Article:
Stop The Bleed, Save a Life

The American Society of Safety Professionals South Plains chapter met for their monthly meeting. They support occupational safety and health professionals in their efforts to prevent workplace injuries, illness, and fatalities. On August 20, 2019 hosted special guest Melissa Kemp, DHSc, PA-C, focused on the Stop-the-Bleed program that is meant to help during a bleeding emergency. While it was a brief overview, the information was invaluable.

The Stop-the-Bleed program is a national awareness campaign and call-to-action by the American College of Surgeons. It’s intended to encourage bystanders to become trained, equipped, and empowered to help in a bleeding emergency before help arrives. It was developed to create a protocol to decrease the mortality rate of intentional mass casualty events or active shooter events. The idea is to train bystanders in techniques to control bleeding in emergency situations. The training course is 90 minutes and includes a formal presentation and a hands-on practice of direct pressure application, wound packing, and use of a tourniquet.

Dr. Kemp discussed how Stop-the-Bleed helps save a life by taking simple actions immediately after the trauma and following the ABCs: Alert, Bleeding, Compression. When it is safe to do so, alert 911. If you’re not safe, then you can’t help, so make sure the scene is secure. Then identify the bleed on the victim. Is it life-threatening? Is there pooling, bleeding through, or limb deformities? Remove any bulky clothing that may absorb the blood, and in case the victim is bleeding from areas that could be hidden. Add compression to the wound. There are three areas of the body and how to apply compression: limbs, junctional, and body. A tourniquet can be applied to the limbs 2-3 inches above the wound and not on the joint. It should only be taken off by a medical professional. In the junctional areas (neck, torso, groin, armpit), pack the wound with clean gauze and apply pressure. Don’t apply too much pressure that you can’t tell that the bleeding has stopped. Part of the program is to train bystanders, who are first on the scene, to stop the bleeding and aid victims with life threatening injuries until medical professionals can arrive. For more information, you can visit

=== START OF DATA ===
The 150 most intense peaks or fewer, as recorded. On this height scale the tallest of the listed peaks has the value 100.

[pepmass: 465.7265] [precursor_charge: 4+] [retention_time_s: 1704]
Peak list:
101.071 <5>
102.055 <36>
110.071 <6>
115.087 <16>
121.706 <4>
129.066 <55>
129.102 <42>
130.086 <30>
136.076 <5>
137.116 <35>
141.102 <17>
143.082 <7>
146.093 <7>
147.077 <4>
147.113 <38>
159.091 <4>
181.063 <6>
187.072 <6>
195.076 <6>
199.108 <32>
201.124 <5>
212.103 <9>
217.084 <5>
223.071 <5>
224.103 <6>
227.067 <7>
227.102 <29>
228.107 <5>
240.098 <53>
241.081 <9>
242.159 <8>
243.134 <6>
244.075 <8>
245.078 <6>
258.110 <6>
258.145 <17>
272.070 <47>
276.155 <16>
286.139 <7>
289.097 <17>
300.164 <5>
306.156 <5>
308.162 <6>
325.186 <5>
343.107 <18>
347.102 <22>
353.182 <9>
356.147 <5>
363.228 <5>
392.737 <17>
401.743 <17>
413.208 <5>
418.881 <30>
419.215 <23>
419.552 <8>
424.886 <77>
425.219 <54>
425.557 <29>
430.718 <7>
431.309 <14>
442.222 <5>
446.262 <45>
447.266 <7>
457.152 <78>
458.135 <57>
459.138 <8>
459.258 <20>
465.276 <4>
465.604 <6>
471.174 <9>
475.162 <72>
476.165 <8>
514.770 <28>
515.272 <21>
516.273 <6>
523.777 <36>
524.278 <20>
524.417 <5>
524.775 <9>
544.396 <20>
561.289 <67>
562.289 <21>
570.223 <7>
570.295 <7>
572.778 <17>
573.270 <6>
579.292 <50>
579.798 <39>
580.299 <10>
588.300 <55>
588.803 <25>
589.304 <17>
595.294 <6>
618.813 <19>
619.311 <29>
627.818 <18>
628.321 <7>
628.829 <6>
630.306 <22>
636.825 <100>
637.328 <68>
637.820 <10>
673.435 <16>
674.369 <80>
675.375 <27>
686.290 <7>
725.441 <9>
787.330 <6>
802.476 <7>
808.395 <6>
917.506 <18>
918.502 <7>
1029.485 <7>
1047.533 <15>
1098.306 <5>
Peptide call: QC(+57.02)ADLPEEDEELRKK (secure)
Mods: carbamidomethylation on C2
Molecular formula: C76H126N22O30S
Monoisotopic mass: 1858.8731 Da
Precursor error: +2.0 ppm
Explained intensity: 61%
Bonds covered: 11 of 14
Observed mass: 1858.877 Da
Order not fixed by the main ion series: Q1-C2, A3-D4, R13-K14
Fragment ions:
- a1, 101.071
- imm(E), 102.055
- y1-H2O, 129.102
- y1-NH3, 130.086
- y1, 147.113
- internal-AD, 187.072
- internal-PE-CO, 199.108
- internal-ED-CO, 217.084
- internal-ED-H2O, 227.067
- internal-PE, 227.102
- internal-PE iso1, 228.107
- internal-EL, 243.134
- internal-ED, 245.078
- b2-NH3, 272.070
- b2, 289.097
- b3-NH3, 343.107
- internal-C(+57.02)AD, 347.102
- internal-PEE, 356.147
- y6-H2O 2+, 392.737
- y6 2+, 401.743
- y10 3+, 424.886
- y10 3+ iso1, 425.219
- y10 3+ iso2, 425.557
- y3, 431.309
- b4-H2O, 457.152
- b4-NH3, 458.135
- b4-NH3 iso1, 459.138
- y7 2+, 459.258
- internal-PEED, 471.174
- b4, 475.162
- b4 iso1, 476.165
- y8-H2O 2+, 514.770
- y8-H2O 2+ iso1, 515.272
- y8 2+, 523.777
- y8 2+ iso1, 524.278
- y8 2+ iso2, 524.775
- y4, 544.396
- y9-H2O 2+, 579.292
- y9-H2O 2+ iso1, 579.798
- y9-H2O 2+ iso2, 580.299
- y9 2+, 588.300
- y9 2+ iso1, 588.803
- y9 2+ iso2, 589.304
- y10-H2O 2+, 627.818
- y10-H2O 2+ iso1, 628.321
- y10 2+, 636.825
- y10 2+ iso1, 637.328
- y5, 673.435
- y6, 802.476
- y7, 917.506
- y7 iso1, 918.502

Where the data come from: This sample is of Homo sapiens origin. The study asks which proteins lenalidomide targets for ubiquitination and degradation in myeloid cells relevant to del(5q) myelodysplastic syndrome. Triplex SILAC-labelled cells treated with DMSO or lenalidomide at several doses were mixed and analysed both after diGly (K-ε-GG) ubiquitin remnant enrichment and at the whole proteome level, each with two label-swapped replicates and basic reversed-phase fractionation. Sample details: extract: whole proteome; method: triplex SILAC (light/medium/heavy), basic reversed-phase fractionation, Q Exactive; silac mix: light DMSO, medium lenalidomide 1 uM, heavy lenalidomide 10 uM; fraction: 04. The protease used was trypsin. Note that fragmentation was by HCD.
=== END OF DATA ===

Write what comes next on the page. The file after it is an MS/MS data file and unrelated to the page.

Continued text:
The ASSP South Plains Chapter also discussed their fundraiser that they will be posting on their website and their efforts to help the community of Lubbock. The South Plains Chapter meets every third Tuesday of the month. For more information, visit

Engineering Employee Spotlight

Meet Riley